The police murders of Sterling and Castile remind us that Black lives are considered to matter less. In so doing, they act to keep in place a system of white supremacy. In contrast, the murders of the police officers do not carry the weight of systemic power. It is, a manifestation of, or reaction to, the failures of that system. In a society where black lives are apparently so expendable, where one in three black males are incarcerated over their lifetime, and where the education system remains separate and unequal, it is fundamentally important that a national and international movement exists that affirms and fights for the importance of Black lives. It is inconceivable and ahistorical to assume that progress would be made without black movements demanding change. Following the murder of the police officers, former US congressmen Joe Walsh used Twitter to place the blame at the feet of Obama, liberals, and Black Lives Matter. Walsh’s critique is woefully misplaced. It is not Obama, or Black Lives Matter, that brought about these murders. Rather the deep-rooted anti-black racism that characterises US society spurned these police murders. Given the levels of inequality, and the snails-pace of racial progress, should we really be surprised by this expression of helplessness, anger and frustration? As James Baldwin observed, ‘The most dangerous creation of any society is the man who has nothing to lose’. Rather than condemning the Black Lives Matter movement for the actions of an un-associated individual, people like Walsh should consider encouraging Black Lives Matter: a peaceful and progressive movement that, ultimately, provides a space that channels anger. Without the presence of Black Lives Matter as a voice for the disaffected and disenfranchised, it is not hard to imagine more frustration bubbling over into acts of individual terror. As Langston Hughes once wrote, Negroes, Sweet and docile, Meek, humble, and kind: Beware the day They change their minds! – This piece originally appeared on The Voice, and was written by RJN’s trustee Remi Joseph Salisbury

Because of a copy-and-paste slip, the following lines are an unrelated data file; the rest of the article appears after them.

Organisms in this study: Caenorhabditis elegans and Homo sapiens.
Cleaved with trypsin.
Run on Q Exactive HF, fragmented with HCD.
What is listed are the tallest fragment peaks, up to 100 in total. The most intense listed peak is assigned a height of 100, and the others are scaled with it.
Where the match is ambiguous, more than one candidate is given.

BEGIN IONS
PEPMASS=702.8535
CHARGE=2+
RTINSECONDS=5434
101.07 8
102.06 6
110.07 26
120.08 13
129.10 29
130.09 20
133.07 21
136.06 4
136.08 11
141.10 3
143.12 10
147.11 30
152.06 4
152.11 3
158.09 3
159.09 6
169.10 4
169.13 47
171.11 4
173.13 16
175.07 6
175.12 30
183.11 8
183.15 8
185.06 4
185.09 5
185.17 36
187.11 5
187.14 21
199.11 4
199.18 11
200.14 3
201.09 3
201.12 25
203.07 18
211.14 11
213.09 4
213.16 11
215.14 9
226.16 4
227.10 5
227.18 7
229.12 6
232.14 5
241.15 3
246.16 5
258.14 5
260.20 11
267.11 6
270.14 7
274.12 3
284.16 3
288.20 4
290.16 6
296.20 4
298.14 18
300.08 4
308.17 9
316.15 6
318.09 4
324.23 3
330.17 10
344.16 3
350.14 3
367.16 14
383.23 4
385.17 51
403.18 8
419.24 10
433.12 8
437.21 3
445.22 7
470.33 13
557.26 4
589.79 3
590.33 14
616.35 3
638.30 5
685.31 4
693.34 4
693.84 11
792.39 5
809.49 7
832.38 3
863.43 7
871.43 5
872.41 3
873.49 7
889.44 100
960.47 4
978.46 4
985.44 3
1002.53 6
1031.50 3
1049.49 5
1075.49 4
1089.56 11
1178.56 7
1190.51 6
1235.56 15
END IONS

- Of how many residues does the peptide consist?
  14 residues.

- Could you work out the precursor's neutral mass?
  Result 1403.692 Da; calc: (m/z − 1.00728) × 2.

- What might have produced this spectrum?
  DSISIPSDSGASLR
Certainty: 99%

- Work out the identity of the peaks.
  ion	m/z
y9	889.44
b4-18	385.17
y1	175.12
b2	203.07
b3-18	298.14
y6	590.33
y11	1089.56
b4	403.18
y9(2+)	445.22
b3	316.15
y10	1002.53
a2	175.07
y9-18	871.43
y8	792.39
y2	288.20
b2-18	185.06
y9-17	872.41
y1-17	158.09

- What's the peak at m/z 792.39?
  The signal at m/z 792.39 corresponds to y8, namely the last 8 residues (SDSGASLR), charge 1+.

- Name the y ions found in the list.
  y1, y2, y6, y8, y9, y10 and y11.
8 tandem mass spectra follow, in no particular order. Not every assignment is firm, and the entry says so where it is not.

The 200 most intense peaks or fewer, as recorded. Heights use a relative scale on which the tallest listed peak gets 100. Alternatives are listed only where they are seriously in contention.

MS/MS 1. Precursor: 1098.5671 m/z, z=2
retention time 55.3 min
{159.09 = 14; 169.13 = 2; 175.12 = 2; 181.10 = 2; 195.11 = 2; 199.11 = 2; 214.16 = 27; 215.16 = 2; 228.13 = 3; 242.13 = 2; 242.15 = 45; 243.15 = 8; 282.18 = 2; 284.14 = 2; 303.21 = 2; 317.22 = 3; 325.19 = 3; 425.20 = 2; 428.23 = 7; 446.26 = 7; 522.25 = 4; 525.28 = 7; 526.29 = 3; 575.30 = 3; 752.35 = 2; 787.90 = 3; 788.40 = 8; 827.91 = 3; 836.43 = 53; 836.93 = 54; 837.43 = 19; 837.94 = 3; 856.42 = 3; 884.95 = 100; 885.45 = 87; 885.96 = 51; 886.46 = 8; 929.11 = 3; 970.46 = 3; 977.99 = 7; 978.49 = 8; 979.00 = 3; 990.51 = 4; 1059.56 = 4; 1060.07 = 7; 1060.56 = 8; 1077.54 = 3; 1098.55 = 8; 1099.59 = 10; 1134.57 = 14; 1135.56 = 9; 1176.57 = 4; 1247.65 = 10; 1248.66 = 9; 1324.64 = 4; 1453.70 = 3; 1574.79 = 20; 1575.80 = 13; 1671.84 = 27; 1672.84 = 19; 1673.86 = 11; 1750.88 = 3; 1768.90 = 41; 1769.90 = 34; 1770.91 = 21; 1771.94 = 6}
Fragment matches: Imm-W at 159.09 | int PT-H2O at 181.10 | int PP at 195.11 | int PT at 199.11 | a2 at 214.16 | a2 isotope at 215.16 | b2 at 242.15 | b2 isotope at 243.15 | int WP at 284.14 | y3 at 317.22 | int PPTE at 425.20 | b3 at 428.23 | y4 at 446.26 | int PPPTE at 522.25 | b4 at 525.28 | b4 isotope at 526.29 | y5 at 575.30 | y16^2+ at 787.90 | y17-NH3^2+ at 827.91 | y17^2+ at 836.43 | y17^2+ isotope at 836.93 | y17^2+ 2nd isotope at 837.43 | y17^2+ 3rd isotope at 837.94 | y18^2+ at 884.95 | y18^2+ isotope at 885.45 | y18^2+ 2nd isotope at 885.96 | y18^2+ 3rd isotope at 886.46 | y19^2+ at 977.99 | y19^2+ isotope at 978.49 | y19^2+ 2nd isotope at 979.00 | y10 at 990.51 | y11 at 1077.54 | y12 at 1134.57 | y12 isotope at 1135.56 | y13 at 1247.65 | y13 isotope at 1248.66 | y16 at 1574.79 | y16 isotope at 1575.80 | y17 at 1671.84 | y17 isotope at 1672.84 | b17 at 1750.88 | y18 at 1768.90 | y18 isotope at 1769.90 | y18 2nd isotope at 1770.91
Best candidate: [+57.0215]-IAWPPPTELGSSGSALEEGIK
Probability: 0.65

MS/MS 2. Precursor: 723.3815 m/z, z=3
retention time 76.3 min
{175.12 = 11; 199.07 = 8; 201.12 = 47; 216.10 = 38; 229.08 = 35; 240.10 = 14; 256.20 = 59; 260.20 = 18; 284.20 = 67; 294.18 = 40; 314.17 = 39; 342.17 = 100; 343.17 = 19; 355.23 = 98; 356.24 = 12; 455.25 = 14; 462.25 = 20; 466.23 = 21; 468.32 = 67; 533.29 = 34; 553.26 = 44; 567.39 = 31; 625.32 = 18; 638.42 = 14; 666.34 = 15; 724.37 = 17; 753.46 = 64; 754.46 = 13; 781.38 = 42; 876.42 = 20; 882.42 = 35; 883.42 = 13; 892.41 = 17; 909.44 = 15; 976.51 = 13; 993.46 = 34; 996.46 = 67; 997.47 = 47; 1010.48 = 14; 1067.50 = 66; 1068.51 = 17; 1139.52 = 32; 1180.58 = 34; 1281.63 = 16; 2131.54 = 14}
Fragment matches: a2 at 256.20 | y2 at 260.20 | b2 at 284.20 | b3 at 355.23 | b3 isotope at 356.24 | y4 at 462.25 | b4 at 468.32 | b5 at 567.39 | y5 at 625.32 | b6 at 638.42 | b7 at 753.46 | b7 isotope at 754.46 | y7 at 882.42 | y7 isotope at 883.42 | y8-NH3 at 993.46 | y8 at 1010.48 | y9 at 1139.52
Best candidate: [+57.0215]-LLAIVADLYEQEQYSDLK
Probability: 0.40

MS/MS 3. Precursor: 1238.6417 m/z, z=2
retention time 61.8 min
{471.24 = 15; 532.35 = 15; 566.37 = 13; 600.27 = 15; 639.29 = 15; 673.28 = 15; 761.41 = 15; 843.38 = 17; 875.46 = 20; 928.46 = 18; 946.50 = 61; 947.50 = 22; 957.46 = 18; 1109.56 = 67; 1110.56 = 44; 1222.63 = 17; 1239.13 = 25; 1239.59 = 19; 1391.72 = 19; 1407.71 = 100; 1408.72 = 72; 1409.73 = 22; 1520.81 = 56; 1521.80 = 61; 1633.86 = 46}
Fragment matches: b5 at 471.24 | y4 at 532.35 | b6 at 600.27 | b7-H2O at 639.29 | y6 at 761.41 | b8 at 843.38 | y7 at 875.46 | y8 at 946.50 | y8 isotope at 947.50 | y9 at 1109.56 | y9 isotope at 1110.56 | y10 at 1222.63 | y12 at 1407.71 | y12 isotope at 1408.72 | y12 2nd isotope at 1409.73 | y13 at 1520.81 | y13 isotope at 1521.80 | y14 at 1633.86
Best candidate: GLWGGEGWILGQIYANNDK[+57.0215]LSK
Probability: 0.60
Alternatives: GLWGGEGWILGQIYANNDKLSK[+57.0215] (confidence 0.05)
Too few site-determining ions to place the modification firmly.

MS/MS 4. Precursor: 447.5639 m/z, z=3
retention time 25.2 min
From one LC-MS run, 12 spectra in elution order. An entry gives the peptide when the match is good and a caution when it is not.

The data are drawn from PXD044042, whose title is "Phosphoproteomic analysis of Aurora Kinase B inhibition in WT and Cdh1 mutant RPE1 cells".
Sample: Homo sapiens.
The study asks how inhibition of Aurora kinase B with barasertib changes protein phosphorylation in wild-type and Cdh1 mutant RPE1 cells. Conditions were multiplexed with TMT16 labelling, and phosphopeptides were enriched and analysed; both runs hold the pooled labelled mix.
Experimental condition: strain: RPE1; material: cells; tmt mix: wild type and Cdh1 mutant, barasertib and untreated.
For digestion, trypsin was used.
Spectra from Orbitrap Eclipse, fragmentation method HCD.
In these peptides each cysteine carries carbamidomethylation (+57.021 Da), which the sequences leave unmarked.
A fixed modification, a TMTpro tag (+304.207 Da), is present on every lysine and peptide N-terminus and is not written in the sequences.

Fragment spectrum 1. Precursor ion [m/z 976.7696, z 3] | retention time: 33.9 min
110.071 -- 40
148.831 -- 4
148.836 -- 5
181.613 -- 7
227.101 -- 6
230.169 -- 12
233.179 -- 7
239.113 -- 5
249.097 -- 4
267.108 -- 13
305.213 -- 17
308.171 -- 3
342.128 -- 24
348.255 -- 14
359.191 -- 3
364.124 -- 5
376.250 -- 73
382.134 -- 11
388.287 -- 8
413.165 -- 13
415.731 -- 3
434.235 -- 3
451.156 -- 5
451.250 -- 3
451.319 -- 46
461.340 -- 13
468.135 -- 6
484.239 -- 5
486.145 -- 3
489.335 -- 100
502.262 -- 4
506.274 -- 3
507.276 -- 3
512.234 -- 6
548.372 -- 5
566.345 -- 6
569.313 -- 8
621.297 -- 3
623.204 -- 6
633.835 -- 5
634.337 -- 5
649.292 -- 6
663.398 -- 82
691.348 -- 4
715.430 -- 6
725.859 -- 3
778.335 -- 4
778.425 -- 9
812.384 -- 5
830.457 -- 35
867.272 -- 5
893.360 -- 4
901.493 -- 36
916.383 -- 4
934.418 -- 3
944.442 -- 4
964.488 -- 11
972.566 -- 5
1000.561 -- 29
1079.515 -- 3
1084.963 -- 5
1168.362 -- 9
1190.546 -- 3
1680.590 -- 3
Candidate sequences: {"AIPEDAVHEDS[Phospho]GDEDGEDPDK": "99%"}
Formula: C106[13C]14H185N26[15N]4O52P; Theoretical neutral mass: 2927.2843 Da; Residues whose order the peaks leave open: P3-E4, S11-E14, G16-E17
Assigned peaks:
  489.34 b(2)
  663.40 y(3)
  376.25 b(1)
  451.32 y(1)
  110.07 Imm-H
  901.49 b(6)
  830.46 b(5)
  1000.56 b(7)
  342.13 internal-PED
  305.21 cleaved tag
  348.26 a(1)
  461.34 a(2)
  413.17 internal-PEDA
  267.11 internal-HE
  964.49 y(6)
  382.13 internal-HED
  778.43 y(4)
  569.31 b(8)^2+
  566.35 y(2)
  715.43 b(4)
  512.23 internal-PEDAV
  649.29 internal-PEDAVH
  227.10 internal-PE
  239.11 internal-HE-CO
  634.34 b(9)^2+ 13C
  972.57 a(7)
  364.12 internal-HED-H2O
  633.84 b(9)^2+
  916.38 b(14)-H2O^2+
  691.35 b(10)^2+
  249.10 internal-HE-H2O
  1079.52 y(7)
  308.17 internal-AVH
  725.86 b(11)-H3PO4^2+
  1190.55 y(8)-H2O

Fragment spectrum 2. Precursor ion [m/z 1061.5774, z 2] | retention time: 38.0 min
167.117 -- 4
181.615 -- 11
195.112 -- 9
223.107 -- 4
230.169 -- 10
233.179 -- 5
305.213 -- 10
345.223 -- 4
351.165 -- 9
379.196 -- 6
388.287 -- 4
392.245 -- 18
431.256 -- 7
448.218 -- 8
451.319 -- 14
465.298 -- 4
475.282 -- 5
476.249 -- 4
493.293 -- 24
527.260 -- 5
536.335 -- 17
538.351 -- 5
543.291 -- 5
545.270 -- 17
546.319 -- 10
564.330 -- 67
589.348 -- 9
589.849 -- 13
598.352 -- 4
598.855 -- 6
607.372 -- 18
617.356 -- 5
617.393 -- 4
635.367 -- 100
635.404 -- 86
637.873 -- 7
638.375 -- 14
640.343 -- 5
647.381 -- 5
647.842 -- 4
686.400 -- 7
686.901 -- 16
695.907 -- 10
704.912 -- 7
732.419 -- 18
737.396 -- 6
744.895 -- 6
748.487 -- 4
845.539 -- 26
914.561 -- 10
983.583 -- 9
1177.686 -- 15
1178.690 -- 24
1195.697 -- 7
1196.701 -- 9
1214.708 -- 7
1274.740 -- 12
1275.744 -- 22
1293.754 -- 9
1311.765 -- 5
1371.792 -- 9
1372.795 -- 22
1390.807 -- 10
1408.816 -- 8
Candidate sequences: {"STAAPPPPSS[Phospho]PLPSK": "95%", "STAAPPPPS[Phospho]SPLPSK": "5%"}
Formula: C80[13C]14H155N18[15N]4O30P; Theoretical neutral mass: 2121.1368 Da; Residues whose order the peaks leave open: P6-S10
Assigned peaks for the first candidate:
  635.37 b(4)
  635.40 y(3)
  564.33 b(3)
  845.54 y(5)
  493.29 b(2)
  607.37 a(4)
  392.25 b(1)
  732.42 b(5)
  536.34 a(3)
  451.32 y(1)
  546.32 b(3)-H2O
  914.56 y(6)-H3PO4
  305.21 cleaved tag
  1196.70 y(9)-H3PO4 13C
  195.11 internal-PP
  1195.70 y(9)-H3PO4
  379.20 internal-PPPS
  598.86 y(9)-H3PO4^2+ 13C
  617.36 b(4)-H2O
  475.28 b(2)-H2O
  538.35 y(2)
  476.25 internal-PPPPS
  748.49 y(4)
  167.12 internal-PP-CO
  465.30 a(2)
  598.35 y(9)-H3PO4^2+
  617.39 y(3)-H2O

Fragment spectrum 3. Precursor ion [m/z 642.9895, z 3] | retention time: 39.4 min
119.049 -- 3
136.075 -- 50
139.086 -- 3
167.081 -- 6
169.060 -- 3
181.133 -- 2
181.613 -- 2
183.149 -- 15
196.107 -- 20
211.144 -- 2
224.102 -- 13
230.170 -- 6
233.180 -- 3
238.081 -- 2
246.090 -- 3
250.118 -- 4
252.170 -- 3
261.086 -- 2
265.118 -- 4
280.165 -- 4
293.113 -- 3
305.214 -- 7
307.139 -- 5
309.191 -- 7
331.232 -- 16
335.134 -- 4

Despite criticisms from right wing media commentators the movement is more important than ever

Challenging the Sexual Exploitation of Children: A Yorkshire Context